The Common Core educational standards have been raising hackles more and more since they were first unveiled, but no state has attempted to shut them down altogether until now. Indiana Governor Mike Pence has just signed a bill dropping the Common Core and directing the state to create a new set of standards to replace it, as the WSJ reports:
The law directs the state board of education to create its own learning goals before July 1. “Indiana has taken an important step forward in developing academic standards that are written by Hoosiers, for Hoosiers, and are uncommonly high,” Gov. Mike Pence, a Republican, said in a statement.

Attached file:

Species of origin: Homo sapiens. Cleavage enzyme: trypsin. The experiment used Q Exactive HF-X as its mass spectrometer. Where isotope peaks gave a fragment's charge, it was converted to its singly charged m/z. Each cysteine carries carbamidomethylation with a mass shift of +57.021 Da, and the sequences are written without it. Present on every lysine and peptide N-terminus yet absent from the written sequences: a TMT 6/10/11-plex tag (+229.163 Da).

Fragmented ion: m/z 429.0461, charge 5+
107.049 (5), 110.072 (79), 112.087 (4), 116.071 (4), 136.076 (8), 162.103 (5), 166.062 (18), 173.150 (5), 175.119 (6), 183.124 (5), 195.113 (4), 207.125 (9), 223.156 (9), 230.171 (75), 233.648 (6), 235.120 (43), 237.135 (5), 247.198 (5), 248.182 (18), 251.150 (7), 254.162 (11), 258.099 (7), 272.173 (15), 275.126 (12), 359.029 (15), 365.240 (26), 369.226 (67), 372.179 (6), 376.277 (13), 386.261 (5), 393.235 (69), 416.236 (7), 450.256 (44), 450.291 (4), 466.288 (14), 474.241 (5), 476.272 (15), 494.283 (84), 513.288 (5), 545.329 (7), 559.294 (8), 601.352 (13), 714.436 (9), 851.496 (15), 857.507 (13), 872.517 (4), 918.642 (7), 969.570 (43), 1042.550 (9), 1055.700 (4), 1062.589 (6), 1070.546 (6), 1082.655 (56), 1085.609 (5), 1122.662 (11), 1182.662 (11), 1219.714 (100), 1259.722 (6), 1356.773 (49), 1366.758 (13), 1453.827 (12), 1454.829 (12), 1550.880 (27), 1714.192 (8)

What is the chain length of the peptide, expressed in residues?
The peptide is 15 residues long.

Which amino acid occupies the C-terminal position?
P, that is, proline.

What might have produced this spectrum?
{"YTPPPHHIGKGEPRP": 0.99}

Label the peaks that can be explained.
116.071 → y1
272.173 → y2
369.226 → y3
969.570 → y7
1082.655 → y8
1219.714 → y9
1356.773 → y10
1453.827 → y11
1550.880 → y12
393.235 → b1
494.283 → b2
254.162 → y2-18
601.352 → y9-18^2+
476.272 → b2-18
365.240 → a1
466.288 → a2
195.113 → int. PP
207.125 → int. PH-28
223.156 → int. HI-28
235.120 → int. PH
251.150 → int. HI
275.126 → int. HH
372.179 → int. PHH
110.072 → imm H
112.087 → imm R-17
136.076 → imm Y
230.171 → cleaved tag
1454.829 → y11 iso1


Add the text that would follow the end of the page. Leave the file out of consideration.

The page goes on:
Our objections to the Common Core aren’t really about the merits or demerits of the approach itself. Rather, we’re leery of federal, one-size-fits-all educational schemes. Education ought to be a state and local responsibility, for the following reasons:First of all, families should have as much freedom as possible to shape their children’s education. And the closer to the grassroots level educational decision-making resides, the more likely it is that parents can help shape important decisions about their kids’ education.Secondly, it’s clear that our educational system is in the midst of a period of change, as it needs to be. Society is changing, the economy is changing, yet our educational system is still a product of the Industrial Age. It’s designed to produce people who are good at following directions, coping with boredom, and sitting still for long periods of time. Coming up with a new model suited for the 21st century is going to take time and experimentation. Letting cities and states (to say nothing of individual schools, whether public, charter, or private) try out new approaches is the best way to do this. Let a hundred flowers bloom.More broadly, as the U.S. continues to grow, we need to work much harder to keep important decisions at state and local levels for the sake of national unity and the health of democratic society. The individual American has almost no influence over decisions at the federal level, but at state and local levels grassroots coalitions and social and civic organizations can make a real difference. America is based on the idea that ordinary people should be responsible for their own lives; a mass society dilutes that necessary freedom and authority. Our democratic society will wither away if Washington tries to make all our important decisions for us. Centralization of power also tends to exaggerate and heighten political polarization. Let Texas live as it pleases, and let Vermont be Vermont. America will be happier and more peaceful when smaller units of government make more of the really consequential decisions.Beyond these general reasons, another reason to welcome Indiana’s decision: The board of education doesn’t seem to be using the freedom to break away from Common Core as an excuse for dumbing down requirements. Indiana appears to be taking a sensible and practical approach. Let’s hope more states follow suit, taking responsibility for their own educational standards and exercising that authority in a sensible way.